Seeking protection from evil of humans

Muslims recite chapter 113 of the Quran (Sura Al Falaq) as a supplication for protection against evil. Evil is described as devoid of any norms of morality or complete absence of good. In certain religious contexts, evil is described as a supernatural force. In the following verses God is asking humankind to seek His protection from the evil perpetuated by humans themselves.

In the name of God, Most Gracious and Most Merciful

Say, ‘I seek refuge with the Lord of daybreak, from the evil of what He has created, And from the evil of the dark night when it penetrates, And from the evil of the blowers (men or women) into knots, And from the evil of an envious one when he envies. (Quran 113:1-5)

1. Say: “I seek refuge with the Lord of the rising dawn (al-falaq)”

The Prophet Muhammad (s) and all of mankind are instructed in this first verse to seek refuge with the Lord of rising dawn.

The term al-falaq ("the light of dawn" or "the rising dawn") is often used to describe "the emergence of the truth after a period of uncertainty. "Lord of the rising dawn" implies that God is the source of all cognition of truth, and that one's "seeking refuge" with Him is synonymous with striving after truth.

2. From the evil (sharr) of what He has created

In this verse we are asking for protection “From the evil of WHAT He has created.” This is because nothing that God has created is evil. God has not created any creature for the sake of evil, but all His work is for the sake of good and a special purpose. However, from the qualities that He has created in the creatures to fulfill the purpose of their creation, sometimes evil appears from some kinds of creatures.

Even the Satan had good in him when he was created. Only when he disobeyed God that he turned to evil.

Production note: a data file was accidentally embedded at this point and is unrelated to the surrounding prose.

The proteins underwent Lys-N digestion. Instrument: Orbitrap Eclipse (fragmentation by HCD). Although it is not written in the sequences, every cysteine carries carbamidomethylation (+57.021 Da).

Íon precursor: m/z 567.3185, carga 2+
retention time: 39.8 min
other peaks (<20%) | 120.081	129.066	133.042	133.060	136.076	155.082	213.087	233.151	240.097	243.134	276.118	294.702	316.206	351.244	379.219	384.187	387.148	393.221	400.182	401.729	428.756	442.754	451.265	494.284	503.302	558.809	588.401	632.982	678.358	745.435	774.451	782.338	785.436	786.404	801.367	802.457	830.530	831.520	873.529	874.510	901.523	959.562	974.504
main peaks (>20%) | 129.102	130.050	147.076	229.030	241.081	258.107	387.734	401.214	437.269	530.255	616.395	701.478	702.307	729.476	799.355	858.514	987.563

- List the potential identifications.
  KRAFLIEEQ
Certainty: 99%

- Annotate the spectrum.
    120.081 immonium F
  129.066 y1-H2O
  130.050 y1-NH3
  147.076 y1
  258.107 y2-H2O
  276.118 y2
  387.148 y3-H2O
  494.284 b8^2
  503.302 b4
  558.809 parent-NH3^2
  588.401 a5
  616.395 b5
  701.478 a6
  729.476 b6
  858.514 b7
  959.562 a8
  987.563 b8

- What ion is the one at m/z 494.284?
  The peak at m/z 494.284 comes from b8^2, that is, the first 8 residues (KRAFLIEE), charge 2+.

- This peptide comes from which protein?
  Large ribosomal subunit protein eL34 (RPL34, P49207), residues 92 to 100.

The word sharr (evil) is used for loss, injury, trouble and affliction as well as for the means which cause death, injuries and afflictions from hunger, disease, accidents, war, violence, etc.

Seeking refuge from evil contains two other meanings also. First, that man is praying to his God to protect him from the evil that has already taken place; second, that man is praying to his God to protect him from the evil that has not yet taken place.

3. And from the evil of the dark night when it penetrates

After seeking God's refuge from the evil of the creatures, now prayer is being made for seeking refuge from the evil of the darkness of night. This is when certain types of crime and violence are more active and some harmful animals also become active.

4. And from the evil of the blowers (men or women) into knots

In this verse we are asking God’s protection from those who are engaged in the practice of black magic or general evil.

In pre-Islamic Arabia various occult groups used to practice black magic by tying a string into a number of knots while blowing incantations on them.

In his explanation of the above verse, the Muslim scholar, Abu al-Qasim Mahmud ibn Umar al-Zamakhshari, categorically rejects all belief in the reality and effectiveness of such practices, as well as of the concept of "magic" as such. He explains that the reason why the believer is enjoined to "seek refuge with God" from such practices despite their palpable irrationality is to be found in the inherent sinfulness of such actions, and in the mental danger in which they may involve their author.

5. And from the evil of the envious when he envies

The final evil that we should seek refuge from is the evil of envious humans. You may not think that human envy can harm you, but it certainly can and does.

For one thing, the first evidence of jealousy and envy came from Satan towards Prophet Adam (s).

And the second instance of envy came from Prophet Adam’s own sons, Abil and Qabil.

God accepted Abil’s devotion but not Qabil’s. Qabil became envious and killed his brother. (Ref Quran 5:27)


  1. Mysteries of The Quran: Surah Al-Falaq by Abu Ibrahim
  2. The Meaning of the Qur'an - Sayyid Abul Ala Maududi – Translated by Muhammad Akbar
  3. The Message of The Qur'an by Muhammad Asad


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